St. Anthony: Sunrise Banks introduces alternative to payday loans

Star Tribune

St. Paul-based Sunrise Banks, which aims to make a buck doing good as it grows its consumer loan portfolio, plans to take on the payday lenders this year with a new product that it has tested on its own employees and several other pilot employers.

“We’re strongly opposed to predatory lending and that’s how we view payday-loan lenders,” said Joyce Norals, chief human resources officer at Lutheran Social Service of Minnesota.

LSS has moved from a pilot employer to including the Sunrise plan as an employee-benefit option this year.

“As we learned about what Sunrise was offering, it seemed like a safe alternative,” Norals said. “Most of us who have options would be just shocked to hear what people may encounter through payday lending. As we learned about what Sunrise was offering it seemed like a safe alternative. We started as a pilot and we launched the program [during benefits enrollment in November].”

David Reiling, a veteran urban banker whose family has owned Sunrise since the 1980s, has spent more than $1.25 million to prepare and test a product over three years that he asserts is far more economical and safe for consumers.

That’s a significant investment in a new product for an institution that last year made about $8 million on its $800 million in assets.


The “TrueConnect Employee Benefit Program” also could help Reiling ­profitably grow his bank.

Sunrise has branded its new loan product, not as a high-interest unsecured consumer loan, but as an employment benefit.

“It’s a consumer installment loan at the end of the day,” Reiling said in a recent interview. “But it’s a much better deal than a payday loan. And it must be paid off by the end of the year. It’s also fair and transparent.”

Much has been written about nonbank payday lenders, and sometimes the big bankers who finance them, and effective interest rates that can skyrocket to 400 percent, when working-class people fall behind on payments to the largely unregulated lenders.

Payday loans are defined as small dollar loans due on the borrower’s next payday. In Minnesota, an average payday loan is $380 and, for two weeks, carries a finance charge that computes to a 273 percent annual percentage rate (APR).

Minnesota Department of Commerce data show that payday loan borrowers take an average of 10 loans per year and are in debt for 20 weeks or more at triple-digit APRs, according to an Associated Press story last year. By the end of 20 weeks, an individual will pay $397.90 in charges for the average $380 loan. Borrowers can find themselves caught in a debt trap, which can result in default or bankruptcy, lured by the prospect of getting proceeds from their paycheck a little bit early.

The Sunrise TrueConnect product, offered through employers, is a loan against future salary in amounts of $1,000 to as much as $3,000. It depends upon the employer and how much the employee makes, but not more than 8 percent of gross pay. The loan is retired through pay deductions over the course of a year.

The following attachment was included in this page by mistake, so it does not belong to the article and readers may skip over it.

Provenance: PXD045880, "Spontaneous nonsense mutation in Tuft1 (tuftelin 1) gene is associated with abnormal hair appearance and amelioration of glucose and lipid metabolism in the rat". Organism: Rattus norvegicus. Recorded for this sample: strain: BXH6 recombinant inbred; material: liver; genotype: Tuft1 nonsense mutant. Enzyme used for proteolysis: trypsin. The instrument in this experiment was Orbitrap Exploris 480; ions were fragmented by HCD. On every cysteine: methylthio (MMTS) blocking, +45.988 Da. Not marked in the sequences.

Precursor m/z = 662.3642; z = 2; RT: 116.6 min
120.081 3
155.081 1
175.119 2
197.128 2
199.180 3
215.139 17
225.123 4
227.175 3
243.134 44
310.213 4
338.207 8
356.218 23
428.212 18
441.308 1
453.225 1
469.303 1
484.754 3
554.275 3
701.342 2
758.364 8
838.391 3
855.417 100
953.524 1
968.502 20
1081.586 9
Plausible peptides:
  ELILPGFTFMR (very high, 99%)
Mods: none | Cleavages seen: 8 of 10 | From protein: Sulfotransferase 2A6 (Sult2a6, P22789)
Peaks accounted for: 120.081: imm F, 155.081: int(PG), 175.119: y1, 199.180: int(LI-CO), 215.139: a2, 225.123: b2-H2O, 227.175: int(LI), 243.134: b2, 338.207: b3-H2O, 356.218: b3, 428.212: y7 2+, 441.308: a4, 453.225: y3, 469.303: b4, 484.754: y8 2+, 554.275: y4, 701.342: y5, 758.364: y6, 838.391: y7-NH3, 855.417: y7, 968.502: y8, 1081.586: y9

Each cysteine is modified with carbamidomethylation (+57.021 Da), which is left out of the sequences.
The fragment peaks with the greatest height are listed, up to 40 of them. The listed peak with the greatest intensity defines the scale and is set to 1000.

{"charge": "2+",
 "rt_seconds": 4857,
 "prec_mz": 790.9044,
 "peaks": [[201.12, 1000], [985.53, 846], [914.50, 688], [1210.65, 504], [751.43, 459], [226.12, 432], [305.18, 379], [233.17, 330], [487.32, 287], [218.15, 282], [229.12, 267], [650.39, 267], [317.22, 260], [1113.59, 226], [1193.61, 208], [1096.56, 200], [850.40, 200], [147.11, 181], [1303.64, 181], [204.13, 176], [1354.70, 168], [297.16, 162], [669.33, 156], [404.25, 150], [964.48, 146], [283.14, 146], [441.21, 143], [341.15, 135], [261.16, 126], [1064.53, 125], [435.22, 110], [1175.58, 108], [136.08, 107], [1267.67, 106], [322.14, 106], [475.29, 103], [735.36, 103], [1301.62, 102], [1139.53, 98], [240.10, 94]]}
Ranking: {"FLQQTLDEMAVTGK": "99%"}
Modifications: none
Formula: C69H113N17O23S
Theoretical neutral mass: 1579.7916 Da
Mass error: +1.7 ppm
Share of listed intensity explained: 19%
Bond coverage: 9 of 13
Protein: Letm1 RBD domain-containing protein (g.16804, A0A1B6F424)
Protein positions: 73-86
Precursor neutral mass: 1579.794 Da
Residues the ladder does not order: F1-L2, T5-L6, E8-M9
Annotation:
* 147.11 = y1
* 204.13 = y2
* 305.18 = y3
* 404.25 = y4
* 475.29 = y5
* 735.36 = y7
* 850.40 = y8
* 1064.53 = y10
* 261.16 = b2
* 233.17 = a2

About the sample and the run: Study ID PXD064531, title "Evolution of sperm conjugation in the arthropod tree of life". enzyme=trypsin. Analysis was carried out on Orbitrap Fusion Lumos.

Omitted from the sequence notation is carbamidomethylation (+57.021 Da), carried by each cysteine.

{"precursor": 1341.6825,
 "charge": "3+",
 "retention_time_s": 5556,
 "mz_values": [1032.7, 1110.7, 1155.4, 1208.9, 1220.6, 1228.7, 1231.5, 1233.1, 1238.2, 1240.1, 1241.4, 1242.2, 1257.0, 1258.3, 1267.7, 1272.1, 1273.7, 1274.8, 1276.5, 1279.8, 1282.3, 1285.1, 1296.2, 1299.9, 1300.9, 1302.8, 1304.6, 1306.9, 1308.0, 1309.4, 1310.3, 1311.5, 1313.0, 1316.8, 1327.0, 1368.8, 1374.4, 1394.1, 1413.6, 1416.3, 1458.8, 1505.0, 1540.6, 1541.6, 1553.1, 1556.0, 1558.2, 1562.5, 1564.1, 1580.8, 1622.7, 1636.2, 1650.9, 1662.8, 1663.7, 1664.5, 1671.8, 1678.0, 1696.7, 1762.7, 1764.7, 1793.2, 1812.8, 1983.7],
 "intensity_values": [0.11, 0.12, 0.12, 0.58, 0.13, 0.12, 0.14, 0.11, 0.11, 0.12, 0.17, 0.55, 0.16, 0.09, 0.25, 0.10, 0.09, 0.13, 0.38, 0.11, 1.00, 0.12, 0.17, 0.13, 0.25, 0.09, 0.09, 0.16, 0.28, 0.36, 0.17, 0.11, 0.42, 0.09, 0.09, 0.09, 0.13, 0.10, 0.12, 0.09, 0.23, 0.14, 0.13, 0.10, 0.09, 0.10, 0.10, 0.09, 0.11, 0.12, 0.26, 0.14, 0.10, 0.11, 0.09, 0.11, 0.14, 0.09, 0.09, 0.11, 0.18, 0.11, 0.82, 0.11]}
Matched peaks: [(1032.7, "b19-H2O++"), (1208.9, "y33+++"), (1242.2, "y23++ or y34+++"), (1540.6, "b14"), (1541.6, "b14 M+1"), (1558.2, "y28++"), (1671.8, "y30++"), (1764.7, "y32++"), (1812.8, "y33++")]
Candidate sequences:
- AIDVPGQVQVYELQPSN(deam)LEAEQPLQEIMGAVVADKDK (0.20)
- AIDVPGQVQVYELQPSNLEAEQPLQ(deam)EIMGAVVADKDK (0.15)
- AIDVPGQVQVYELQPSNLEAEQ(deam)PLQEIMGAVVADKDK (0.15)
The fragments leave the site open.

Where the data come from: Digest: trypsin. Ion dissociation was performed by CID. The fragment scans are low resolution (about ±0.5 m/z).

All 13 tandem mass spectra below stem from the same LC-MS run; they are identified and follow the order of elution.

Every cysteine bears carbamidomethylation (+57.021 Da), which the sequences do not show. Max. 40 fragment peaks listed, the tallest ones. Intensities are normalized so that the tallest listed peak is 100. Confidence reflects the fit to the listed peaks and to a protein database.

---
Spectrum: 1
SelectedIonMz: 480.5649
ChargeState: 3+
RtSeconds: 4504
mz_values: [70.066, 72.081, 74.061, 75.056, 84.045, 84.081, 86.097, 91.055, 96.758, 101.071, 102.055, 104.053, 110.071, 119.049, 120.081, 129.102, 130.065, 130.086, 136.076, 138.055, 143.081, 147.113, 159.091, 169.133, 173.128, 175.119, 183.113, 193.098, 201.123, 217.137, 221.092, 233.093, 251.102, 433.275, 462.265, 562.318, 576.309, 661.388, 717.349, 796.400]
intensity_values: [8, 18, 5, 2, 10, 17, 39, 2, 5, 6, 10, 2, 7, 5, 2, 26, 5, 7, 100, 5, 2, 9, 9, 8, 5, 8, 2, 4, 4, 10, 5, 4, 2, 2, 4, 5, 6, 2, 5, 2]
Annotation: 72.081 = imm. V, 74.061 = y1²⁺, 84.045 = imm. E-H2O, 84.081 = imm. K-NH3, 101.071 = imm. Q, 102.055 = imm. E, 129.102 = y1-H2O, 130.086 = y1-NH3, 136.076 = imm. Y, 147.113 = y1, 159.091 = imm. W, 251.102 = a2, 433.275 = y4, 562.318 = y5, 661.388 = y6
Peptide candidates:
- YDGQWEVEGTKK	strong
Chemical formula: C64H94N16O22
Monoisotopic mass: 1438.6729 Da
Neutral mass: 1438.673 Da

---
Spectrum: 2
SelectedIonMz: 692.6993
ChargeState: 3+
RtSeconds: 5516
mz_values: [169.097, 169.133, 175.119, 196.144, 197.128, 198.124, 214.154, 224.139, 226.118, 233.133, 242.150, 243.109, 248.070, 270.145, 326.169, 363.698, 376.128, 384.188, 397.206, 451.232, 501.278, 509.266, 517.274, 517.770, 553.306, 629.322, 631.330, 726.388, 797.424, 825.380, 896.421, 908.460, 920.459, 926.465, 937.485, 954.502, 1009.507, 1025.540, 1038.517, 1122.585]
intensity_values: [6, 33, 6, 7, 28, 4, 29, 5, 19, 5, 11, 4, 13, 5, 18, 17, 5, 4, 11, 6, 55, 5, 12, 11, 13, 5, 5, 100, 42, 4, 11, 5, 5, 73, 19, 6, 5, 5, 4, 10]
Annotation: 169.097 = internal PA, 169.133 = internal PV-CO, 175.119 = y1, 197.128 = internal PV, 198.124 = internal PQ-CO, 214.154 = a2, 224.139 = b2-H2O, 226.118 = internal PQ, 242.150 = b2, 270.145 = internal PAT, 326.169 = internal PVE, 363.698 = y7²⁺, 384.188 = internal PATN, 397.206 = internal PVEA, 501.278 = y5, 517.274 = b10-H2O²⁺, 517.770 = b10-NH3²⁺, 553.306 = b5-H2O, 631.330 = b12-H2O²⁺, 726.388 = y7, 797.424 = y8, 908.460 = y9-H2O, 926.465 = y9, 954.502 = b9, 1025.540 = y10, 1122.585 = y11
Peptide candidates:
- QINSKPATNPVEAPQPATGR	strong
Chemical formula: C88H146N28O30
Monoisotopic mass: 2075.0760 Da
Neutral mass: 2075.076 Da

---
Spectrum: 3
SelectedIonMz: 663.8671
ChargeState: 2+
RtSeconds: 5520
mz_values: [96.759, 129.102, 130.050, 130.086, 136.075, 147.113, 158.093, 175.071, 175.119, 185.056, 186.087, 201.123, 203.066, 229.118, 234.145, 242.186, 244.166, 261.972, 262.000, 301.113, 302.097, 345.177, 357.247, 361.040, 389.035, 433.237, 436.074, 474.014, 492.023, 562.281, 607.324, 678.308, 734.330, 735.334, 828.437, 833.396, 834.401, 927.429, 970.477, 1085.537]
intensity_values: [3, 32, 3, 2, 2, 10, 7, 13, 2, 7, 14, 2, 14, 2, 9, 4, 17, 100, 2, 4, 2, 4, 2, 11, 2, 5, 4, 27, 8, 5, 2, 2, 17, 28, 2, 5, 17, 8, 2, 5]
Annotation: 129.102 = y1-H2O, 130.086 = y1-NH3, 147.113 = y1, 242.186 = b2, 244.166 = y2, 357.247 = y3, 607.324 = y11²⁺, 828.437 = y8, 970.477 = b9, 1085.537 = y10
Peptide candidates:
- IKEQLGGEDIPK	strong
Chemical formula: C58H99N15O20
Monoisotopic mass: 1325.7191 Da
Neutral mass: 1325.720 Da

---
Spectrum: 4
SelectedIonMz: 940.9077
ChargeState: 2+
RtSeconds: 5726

The maximum interest rate is 25 percent over the one-year term. That would be $125 in interest on a declining-balance loan of $1,000 over 12 months. Employers will position the loan as something to be tapped in an emergency to cover a car repair, medical bill or other one-time expense.

The maximum rate, such as on credit cards, is 36 percent for small loans offered by Sunrise and thousands of other federally insured depositories.

Sunrise is using a third-party software firm that established the electronic-and-administrative infrastructure. Sunrise loans the money and collects payments.

Reiling said Sunrise has apprised its federal regulator, the Office of the Comptroller of the Currency, and also developed the program under the eye of the federal Consumer Financial Protection Board, as well as several consumer groups.

Sunrise has several hundred loans already in place from its first four employers, including Lutheran Social Service and a nonprofit housing agency in Cleveland. Employers are attracted because the program doesn’t cost them anything other than setting up payroll deduction.

The loan can be processed and the cash disbursed within 24 hours through Sunrise and Employee Loans Solutions, the software company.

Reiling, traditionally a small-business lender, also sees the TrueConnect program helping him build a profitable consumer loan portfolio that could rival his $450 million commercial loan portfolio.

“This business is one in which you have to do at scale to be financially viable, even though you’re talking about interest rates in the credit card range,” he said. “But these loans are small and there’s a higher default rate, and a ton of consumer compliance and infrastructure that needs to be in place. The IT and data security investment for a program like this are significant.

“The payday lending industry is $30 billion annually. We would be a very small slice of that. But we think we can grow it to $450 million. Using the employer channel allows us to win trusted partners and to achieve the scale we need.”

Norals said she still considers 24.9 percent a high interest rate, but not compared to payday loans.

“This is for emergency situations, we’ve stressed to employees,” she said. “Under this plan, you know your payments. And the amount you borrow is limited and there are strict guidelines. It’s still a new program, but so far so good.”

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